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Putting safety measures in place within your manufacturing facility may have associated costs, but the payback in increased productivity, fewer work comp claims, less absenteeism, and improved morale are significant and proven.

In short, safety is good for business.

Creating a culture of safety and protecting workers isn’t just a moral obligation, but a legal one as well. As such, the Occupational Safety and Health Administration (OSHA) issues requirements and guidelines for employers. Here’s what’s new for 2019 and beyond.

Tracking of Forms & Electronic Submission

One of OSHA’s new rulings will somewhat lessen the burden of compliance for some mid-sized manufacturers. As of January 2019, the requirement to electronically submit OSHA Form 300 (Log of Work-Related Injuries and Illnesses) and Form 301 (Injury and Illness Incident Report) has been removed for organizations that employ 250 or more people.

However, the Summary of Work-Related Injuries and Illnesses Form 300A will still require electronic submission, and organizations must still keep and maintain all three noted OSHA forms for five years.

Knowing whether your company needs to submit an OSHA 300A injury and illness summary report can be confusing. For example, there are many industries with 20 to 249 employees that must do so, while others are exempt or partially exempt. It’s best to consult with OSHA or an experienced risk advisor to make sure you remain in compliance.

In addition, the Standards Improvement Project IV that went into effect in 2018 identified revisions to OSHA’s recordkeeping for general industry, maritime and construction standards. As part of these changes, employees’ social security numbers no longer need to be included on records in an effort to protect employee privacy and prevent identity fraud.

Silica Rule

Crystalline silica dust consists of extremely small particles that result from cutting, crushing or grinding products such as concrete, brick, stone countertops, ceramic products, glass and other similar items containing the mineral. About 2.3 million workers are exposed to respirable silica, many through industrial sand used in foundries, hydraulic fracturing and construction.

Without proper protections, workers can inhale these tiny particles and increase the risk of serious health conditions including silicosis lung disease, lung cancer, chronic pulmonary disease and more. Employers need to limit exposure, develop an exposure control plan (ECP), keep air monitoring records and take other measures. General industries such as manufacturing as well as maritime needed to be in compliance with the new regulations in June 2018, with construction being required to comply a year earlier.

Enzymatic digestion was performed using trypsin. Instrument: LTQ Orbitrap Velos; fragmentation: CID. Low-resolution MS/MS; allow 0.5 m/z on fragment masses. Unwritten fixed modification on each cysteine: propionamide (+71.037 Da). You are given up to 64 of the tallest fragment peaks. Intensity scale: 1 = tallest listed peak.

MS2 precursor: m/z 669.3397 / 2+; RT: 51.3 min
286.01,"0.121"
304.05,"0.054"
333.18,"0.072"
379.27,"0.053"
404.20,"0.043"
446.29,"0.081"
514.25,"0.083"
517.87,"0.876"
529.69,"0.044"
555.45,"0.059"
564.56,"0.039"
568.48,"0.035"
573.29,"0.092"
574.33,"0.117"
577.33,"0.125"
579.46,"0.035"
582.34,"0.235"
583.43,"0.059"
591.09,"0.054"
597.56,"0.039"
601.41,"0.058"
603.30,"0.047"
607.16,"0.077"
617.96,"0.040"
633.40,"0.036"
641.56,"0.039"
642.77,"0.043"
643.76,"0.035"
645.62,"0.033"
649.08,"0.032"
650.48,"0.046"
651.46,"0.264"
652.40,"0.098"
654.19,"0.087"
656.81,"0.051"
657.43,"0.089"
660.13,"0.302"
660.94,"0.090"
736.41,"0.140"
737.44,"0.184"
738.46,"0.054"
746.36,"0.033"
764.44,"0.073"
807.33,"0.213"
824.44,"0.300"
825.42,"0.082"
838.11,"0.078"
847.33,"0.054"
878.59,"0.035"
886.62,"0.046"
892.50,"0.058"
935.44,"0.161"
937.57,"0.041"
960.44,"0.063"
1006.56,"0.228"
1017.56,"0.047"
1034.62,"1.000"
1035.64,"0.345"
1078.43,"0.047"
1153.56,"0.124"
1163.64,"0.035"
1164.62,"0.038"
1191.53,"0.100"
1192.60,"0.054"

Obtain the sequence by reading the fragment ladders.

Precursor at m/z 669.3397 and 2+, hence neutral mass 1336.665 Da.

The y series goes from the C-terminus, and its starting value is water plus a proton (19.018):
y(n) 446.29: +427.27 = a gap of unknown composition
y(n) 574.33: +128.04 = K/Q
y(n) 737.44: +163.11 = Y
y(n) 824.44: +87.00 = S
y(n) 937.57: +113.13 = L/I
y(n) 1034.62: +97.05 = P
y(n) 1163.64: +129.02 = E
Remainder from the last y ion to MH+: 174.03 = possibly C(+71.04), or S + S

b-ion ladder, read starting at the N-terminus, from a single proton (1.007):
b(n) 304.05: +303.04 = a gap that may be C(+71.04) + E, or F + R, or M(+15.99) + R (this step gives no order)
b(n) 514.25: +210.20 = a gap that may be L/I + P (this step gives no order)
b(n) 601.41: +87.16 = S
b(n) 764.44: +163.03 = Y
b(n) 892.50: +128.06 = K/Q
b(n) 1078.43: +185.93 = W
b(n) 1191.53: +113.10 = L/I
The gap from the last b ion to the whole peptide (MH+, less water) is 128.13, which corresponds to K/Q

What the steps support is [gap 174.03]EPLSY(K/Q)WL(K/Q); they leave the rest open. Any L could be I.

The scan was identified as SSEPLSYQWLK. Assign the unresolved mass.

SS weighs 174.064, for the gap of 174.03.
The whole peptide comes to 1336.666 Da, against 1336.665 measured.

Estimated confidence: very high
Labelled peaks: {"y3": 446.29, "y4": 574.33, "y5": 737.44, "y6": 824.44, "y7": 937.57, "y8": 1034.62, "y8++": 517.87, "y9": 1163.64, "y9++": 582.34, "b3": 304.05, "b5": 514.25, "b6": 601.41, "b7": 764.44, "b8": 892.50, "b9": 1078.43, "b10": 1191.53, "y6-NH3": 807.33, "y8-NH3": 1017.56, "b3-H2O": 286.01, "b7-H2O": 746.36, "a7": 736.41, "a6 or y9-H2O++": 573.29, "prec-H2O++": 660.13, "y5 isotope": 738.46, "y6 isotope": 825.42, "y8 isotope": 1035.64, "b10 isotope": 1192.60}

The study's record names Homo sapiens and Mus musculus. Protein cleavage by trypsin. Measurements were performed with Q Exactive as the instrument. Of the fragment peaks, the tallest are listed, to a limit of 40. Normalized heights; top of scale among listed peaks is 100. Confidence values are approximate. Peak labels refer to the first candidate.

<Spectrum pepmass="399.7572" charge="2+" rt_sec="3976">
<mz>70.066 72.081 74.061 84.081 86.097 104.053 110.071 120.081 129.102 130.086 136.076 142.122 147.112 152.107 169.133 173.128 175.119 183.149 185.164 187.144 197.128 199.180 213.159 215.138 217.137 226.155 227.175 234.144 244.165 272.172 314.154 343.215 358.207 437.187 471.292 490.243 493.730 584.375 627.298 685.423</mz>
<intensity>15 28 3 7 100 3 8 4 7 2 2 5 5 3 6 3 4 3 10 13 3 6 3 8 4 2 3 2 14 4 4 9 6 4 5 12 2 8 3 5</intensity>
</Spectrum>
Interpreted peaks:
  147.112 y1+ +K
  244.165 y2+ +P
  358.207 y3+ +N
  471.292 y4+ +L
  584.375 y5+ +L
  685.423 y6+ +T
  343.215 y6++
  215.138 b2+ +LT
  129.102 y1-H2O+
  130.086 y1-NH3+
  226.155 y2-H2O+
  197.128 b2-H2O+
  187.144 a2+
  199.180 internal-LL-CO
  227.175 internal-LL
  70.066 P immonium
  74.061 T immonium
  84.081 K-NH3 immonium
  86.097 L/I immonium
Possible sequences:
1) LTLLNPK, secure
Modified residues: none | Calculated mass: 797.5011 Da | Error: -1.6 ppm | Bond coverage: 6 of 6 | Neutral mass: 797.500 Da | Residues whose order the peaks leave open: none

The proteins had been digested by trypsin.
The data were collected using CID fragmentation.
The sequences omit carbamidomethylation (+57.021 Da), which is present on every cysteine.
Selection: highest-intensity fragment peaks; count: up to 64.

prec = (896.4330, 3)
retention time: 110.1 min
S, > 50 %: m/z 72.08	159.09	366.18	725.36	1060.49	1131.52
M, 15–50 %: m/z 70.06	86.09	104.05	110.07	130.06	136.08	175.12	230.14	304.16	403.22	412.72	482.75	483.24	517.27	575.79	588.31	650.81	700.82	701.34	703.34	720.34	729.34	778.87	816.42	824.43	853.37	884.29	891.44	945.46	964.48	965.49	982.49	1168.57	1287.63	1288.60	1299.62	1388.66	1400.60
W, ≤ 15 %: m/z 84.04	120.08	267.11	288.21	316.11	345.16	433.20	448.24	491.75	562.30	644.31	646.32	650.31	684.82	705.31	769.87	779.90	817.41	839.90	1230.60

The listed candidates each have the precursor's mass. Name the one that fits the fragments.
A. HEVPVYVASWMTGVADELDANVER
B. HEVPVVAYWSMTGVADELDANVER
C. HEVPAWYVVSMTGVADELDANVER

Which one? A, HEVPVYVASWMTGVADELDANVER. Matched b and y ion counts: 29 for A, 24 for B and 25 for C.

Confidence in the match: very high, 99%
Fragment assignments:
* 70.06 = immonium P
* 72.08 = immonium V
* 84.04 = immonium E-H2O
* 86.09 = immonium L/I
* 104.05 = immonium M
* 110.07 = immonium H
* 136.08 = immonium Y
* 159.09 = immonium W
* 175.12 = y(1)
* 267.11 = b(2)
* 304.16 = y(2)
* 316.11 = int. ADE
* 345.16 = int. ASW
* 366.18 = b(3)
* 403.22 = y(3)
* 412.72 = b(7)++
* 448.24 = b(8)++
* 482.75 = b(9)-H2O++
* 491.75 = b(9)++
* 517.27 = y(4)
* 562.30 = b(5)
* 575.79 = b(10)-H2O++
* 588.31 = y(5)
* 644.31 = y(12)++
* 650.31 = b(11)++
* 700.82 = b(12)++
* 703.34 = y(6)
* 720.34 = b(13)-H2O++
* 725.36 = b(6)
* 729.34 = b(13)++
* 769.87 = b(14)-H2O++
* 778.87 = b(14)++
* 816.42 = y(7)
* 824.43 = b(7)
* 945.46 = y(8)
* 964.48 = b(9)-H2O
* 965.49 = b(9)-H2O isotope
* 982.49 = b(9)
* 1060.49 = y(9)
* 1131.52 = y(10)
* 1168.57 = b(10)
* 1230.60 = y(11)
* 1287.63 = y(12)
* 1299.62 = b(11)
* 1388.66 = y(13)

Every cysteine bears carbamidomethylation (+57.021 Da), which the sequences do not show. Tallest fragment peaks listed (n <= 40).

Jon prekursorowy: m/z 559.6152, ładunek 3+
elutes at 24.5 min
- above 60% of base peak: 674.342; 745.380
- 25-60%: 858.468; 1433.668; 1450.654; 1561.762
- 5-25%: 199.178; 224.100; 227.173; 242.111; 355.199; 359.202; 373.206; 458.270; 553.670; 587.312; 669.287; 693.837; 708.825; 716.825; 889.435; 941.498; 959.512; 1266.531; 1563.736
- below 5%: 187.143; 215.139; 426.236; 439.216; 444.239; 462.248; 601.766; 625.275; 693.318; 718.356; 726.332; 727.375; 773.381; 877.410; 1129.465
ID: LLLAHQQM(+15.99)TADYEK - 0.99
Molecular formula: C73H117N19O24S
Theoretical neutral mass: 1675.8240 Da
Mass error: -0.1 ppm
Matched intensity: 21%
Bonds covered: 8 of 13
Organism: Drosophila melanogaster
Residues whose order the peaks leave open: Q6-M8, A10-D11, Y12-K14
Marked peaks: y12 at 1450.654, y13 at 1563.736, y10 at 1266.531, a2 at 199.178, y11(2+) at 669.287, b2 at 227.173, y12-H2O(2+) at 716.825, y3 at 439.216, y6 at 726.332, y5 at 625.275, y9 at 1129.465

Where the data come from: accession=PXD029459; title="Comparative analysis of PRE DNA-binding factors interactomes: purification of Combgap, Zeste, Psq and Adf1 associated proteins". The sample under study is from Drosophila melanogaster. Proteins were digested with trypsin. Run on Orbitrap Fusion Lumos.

Revised Beryllium Exposure Rule

Another material that can cause lung cancer and chronic lung disease is beryllium. This element is often used in aerospace, telecommunications, IT, the medical field, defense, nuclear industries and other manufacturing settings. Beryllium is most commonly used as an alloy with copper, aluminum, magnesium or nickel to make bushings, bearings, and springs, but it can also be used as a pure metal or as beryllium oxide.

Machine operators, machinists, metal fabricators, welders and other production line workers are at greatest risk of exposure, and OSHA estimates that approximately 7,300 establishments in the United States have environments where exposure is possible. As of December 12, 2018, OSHA replaced its 40-year-old exposure limits and began enforcing their final ruling with tightened restrictions and guidelines which go beyond merely providing personal protective equipment (PPE), clothing and respirators.

Potential Increase in OSHA Inspections

As part of its 2019 fiscal year budget, OSHA expects to add 71 full-time equivalent enforcement agents and employees to assist with compliance, outreach and Voluntary Protection Programs. This will likely result in more unplanned OSHA inspections in 2020. The agency projects more than 33,000 inspections — a 3.5% increase.

Increased Fines

Noncompliance with OSHA standards is a serious matter. The maximum penalties for putting employees at risk have risen, with new penalties having gone into effect in January 2019. The maximum penalty for a serious violation rose from $12,934 in 2018 to $13,260. Willful or repeated violations carry a substantially more significant maximum penalty, having risen from $129,336 to $132,598.

To help you improve safety in your workplace and avoid potential fines, be sure to check out our Workplace Safety Checklist below. Many more OSHA rules may apply, and remaining in compliance is an ongoing challenge for most manufacturers, in addition to keeping up with regulations that can change each year. Reach out to one of McClone’s strategic risk advisors to help you determine your compliance status.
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A collection of articles from the McClone team with the helpful knowledge and insights to ensure your organization is well protected.